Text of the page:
Now that the dog days of Summer are here, it's important to keep an eye on your pup for signs of heatstroke. Along with playing at the beach and enjoying long walks, simply spending time outdoors when the temps soar can put your pooch at risk of heat stress or heatstroke. Not sure what to look for? The signs of heat stress or heat exhaustion include heavy panting, rapid pulse, glazed eyes, a deep-red or purple tongue, vomiting, lethargy or any unsteadiness or staggering gait.
If you notice your dog having a hard time breathing or he seems disoriented after spending time outdoors in the hot sun, then get your pup inside pronto, as the conditions are very serious. If your pet does become overheated, then you need to immediately lower his body temperature with the following steps:
- Move your pet indoors or to a shady area and apply cool water over his body. Lowering your dog's core body temperature is essential, but it's important that the water isn't too cold.
- Next, apply ice packs to your pet's head, neck, and chest.
- Offer your pet small amounts of water, either with a dish or letting him lick ice cubes.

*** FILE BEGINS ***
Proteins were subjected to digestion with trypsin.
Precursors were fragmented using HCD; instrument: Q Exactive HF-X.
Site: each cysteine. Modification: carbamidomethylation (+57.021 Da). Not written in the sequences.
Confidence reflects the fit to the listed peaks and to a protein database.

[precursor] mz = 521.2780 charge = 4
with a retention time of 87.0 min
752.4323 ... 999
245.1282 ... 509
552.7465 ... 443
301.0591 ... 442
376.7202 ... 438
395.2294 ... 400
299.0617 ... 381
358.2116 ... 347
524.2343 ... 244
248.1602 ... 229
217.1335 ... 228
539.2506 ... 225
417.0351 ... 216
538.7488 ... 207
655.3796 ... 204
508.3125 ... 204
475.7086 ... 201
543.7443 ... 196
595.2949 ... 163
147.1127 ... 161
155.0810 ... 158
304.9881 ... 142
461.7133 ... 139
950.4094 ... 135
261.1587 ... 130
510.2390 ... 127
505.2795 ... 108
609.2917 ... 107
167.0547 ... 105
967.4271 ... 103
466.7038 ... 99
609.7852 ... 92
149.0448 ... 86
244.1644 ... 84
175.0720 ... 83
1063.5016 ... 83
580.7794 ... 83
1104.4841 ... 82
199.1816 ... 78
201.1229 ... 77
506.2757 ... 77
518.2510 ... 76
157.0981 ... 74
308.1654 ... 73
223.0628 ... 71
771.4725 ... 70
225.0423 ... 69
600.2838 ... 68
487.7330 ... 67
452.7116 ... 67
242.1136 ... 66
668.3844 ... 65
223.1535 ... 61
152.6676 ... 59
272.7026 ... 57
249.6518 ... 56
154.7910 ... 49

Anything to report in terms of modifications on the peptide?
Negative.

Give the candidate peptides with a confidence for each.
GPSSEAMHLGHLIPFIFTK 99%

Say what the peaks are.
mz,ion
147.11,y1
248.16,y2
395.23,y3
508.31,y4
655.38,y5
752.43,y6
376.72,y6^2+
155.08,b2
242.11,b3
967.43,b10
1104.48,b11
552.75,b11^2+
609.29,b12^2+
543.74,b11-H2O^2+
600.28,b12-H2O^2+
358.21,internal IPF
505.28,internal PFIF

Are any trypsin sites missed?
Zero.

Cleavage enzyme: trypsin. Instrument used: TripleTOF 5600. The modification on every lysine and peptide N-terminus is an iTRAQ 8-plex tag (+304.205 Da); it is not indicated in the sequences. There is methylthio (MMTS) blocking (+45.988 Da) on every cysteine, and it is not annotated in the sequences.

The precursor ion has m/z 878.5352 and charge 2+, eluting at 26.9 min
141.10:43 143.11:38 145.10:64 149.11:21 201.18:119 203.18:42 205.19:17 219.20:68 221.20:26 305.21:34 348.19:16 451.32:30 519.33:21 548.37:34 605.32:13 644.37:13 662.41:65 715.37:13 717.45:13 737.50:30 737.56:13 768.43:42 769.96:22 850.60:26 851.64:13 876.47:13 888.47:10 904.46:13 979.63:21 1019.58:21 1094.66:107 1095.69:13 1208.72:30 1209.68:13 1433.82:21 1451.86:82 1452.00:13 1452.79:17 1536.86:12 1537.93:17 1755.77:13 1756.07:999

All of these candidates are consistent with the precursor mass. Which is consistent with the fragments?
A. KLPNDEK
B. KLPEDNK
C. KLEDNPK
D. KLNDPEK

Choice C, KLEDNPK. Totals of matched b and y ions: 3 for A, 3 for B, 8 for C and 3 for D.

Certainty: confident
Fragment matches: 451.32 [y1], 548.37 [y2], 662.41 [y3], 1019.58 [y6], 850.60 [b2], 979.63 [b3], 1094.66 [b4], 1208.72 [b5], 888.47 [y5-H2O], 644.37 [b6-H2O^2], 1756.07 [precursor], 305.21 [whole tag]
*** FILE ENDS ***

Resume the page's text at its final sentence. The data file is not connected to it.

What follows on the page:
- If your dog is still lethargic or having difficulty breathing, then head to your vet immediately.
Along with knowing how to handle heatstroke, make sure to take the time to prevent your pup from overheating:
- Have water available for your dog during the hot Summer months. Bring along a water bottle to offer to your pooch while playing outdoors.
- Take breaks while enjoying a game of catch or taking long walks when it's extra hot outside. And allow your pup to pant, which is his way of regulating his temperature.
- Head to shady areas with your pooch after spending time outside — or go for a swim, which cools everyone down.
- Never leave your dog unattended in the open sun. And keep a close eye on older and overweight dogs, making sure they are in well-ventilated areas during the hot Summer months.